Table 1 Characterization of DOX-loaded PS (n=4 per group)
Abbreviations: Ang-PS-DOX, Angiopep-2-conjugated biodegradable polymersomes loaded with doxorubicin; DLC, drug-loading capacity; DOX, doxorubicin; EE, encapsulation efficiency; PS, polymersomes.

In vitro cumulative release

In vitro cumulative release of DOX from Ang-PS-DOX in different media was analyzed by a dialysis method. As shown in Figure 3, the cumulative 24 h release of DOX from Ang-PS-DOX in 10% plasma was higher than that in PBS, and the cumulative DOX release in pH 4.0 PBS was higher than that in pH 7.4 PBS. The media-related release profiles indicated that plasma protein, enzymes, and an acidic environment could promote DOX release from PS. In addition, during the first 8 h, the cumulative release of DOX was <30%, which indicates that DOX entrapped in Ang-PS might be mostly released in the tumor sites following the uptake of Ang-PS-DOX by brain.

Figure 3 Ang-PS-DOX characterization.
Notes: (A) Cellular uptake of doxorubicin (DOX)-loaded PS. Bar =500 μm. (B) Mean fluorescence intensity of DOX per cell. (C) Cumulative release (%) of DOX from Ang-PS-DOX in different media. (D) C6 viability inhibition-logarithmic DOX concentration curves of DOX-loaded PS. **P<0.01 vs PS-DOX.
Abbreviations: Ags-PS-DOX, Angiopep-2-conjugated biodegradable polymersomes loaded with doxorubicin; au, arbitrary unit; PBS, phosphate-buffered saline; PS, polymersomes.

Cellular uptake of Ang-PS-DOX

DOX inhibits tumor formation and development by intercalating in DNA fragments of tumor cells and hindering DNA transcription and replication.24 Given this, abundant DOX uptake by the tumor cells is a prerequisite for effective therapy. As shown in Figure 3A, after 1 h incubation, Ang-PS-DOX showed greater accumulation in C6 cells than PS-DOX and DOX solution. Free DOX diffusing into the cells was mainly concentrated in the nuclei, while DOX-loaded PS were mostly distributed in the cytoplasm, which is consistent with the results of our previous work.38 Flow cytometry results demonstrated that Ang-PS-DOX cellular uptake was ~3.3-fold that of PS-DOX (Figure 3B).

In vitro cytotoxicity of Ang-PS-DOX

As shown in Figure 3D, the cytotoxicity of DOX-loaded PS was concentration dependent. The IC50 values of DOX, PS-DOX, and Ang-PS-DOX were 2.9, 14.3, and 3.2 μg/mL, respectively, suggesting that the tumor cell-inhibiting effect of Ang-PS-DOX was increased by ~4.5-fold compared with that of PS-DOX. The abundant cytoplasmic uptake of Ang-PS-DOX into C6 cells mentioned above might be one important factor underlying the enhanced inhibition.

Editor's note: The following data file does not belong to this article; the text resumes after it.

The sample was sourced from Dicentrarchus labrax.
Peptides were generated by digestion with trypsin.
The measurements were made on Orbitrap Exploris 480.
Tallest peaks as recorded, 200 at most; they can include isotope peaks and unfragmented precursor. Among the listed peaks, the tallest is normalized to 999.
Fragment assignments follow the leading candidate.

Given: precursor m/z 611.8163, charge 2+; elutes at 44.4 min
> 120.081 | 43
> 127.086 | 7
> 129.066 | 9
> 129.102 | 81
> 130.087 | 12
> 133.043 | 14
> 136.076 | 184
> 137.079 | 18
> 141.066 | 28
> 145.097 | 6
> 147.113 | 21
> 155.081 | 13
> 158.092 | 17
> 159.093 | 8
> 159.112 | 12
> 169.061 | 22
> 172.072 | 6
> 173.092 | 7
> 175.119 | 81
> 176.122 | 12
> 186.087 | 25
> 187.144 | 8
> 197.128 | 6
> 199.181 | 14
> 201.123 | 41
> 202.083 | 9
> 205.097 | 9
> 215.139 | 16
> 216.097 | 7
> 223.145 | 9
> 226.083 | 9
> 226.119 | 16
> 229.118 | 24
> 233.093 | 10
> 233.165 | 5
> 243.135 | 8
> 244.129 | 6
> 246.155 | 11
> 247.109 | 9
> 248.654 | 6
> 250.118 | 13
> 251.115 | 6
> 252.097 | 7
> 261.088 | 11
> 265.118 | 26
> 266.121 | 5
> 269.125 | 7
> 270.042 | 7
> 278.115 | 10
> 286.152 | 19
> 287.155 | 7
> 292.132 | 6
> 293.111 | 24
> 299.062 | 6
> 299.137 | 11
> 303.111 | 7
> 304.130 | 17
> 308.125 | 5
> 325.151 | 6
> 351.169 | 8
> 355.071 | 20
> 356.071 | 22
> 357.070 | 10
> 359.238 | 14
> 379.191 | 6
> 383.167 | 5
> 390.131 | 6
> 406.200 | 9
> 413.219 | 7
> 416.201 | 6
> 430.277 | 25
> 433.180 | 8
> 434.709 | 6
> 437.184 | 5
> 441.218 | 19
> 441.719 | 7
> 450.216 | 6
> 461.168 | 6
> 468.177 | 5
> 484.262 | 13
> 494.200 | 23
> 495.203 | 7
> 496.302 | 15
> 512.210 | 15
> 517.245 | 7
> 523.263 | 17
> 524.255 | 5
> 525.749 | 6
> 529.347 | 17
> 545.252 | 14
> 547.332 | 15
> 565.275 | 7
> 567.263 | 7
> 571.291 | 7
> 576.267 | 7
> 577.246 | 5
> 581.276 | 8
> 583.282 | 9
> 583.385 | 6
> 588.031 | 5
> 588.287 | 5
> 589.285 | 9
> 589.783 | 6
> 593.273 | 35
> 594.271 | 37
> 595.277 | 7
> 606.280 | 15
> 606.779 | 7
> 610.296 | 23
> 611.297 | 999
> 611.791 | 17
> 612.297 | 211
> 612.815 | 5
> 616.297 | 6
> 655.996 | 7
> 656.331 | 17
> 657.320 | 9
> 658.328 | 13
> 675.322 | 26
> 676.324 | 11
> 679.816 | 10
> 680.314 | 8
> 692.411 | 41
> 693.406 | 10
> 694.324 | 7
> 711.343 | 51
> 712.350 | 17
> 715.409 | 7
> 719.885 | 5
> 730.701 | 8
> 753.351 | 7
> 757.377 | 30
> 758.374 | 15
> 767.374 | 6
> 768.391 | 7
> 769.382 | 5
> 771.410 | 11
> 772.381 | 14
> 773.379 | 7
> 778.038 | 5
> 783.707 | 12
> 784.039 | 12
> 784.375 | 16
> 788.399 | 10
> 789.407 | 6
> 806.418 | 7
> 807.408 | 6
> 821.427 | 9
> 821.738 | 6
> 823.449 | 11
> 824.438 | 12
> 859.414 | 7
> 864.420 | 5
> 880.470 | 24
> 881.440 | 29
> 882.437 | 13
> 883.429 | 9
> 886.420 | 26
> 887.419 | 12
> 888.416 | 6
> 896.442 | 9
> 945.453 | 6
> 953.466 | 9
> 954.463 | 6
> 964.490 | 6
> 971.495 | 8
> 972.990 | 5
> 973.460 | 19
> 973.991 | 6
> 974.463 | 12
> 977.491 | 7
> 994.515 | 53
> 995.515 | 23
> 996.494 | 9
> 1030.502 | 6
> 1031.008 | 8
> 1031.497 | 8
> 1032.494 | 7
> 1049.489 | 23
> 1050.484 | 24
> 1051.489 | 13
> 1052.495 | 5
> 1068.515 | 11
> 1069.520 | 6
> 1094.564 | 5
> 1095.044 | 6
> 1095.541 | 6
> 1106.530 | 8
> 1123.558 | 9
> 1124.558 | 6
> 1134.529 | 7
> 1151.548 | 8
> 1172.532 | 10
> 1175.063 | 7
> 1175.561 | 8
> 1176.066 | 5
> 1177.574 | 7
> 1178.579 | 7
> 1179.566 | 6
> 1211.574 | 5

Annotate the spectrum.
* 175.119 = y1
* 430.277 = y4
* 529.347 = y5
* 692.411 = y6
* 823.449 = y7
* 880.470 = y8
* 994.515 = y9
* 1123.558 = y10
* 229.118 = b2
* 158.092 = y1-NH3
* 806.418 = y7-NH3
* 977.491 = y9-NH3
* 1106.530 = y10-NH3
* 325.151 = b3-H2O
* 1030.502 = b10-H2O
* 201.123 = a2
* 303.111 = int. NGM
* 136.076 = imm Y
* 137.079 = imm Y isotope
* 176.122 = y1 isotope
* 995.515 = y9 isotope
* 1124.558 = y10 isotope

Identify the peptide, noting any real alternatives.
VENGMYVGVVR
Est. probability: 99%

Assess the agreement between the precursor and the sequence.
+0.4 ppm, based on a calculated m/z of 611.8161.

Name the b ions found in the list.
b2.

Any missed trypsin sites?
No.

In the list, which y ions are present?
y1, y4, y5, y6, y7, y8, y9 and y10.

Pharmacokinetics and brain delivery of DOX-loaded PS

As shown in Figure 4A, the three DOX formulations were cleared in a biexponential manner. For the free DOX group, the plasma DOX concentration fell sharply to <0.1%ID/mL within 15 min, which was significantly lower than those of PS-DOX and Ang-PS-DOX. However, the plasma DOX concentrations for the PS-DOX and Ang-PS-DOX groups decreased slowly and remained around 0.1%ID/mL, 24 h after administration. These results indicated that DOX encapsulation in PS effectively decreased the plasma clearance of DOX. The pharmacokinetics parameters calculated from Figure 4A are shown in Table 2. The Cl value of free DOX was 585-fold and 492-fold that of PS-DOX and Ang-PS-DOX, respectively. The AUC0–t and MRT0–t of PS-DOX and Ang-PS-DOX were significantly higher than those of free DOX. There were significant differences in Cl, AUC0–t, and MRT0–t between PS-DOX and Ang-PS-DOX (P<0.05), indicating that Angiopep-2 modification of PS significantly increased PS blood clearance. The results might be related to extensive LRP1 expression in other organs (eg, liver) and cells (eg, vascular smooth muscle cells, neurons, macrophages, and fibroblasts).42

Figure 4 Ang-PS-DOX pharmacokinetics and brain tumor delivery.
Notes: (A) %ID/mL of doxorubicin (DOX) in the plasma was plotted vs time after i.v. injection of DOX solution (PS-DOX or Ang-PS-DOX) in C6-glioma-bearing rats at the DOX dose of 5 mg/kg. (B) DOX uptake in the brain tissues 24 h post i.v. injection; **P<0.01 vs Ang-PS-DOX. (C) Biodistribution of DOX in major organs 24 h after i.v. injection; **P<0.01 vs DOX. Data represent mean ± standard deviation (n=6).
Abbreviations: Ang-PS-DOX, Angiopep-2-conjugated biodegradable polymersomes loaded with doxorubicin; %ID, injected dose; i.v., intravenous.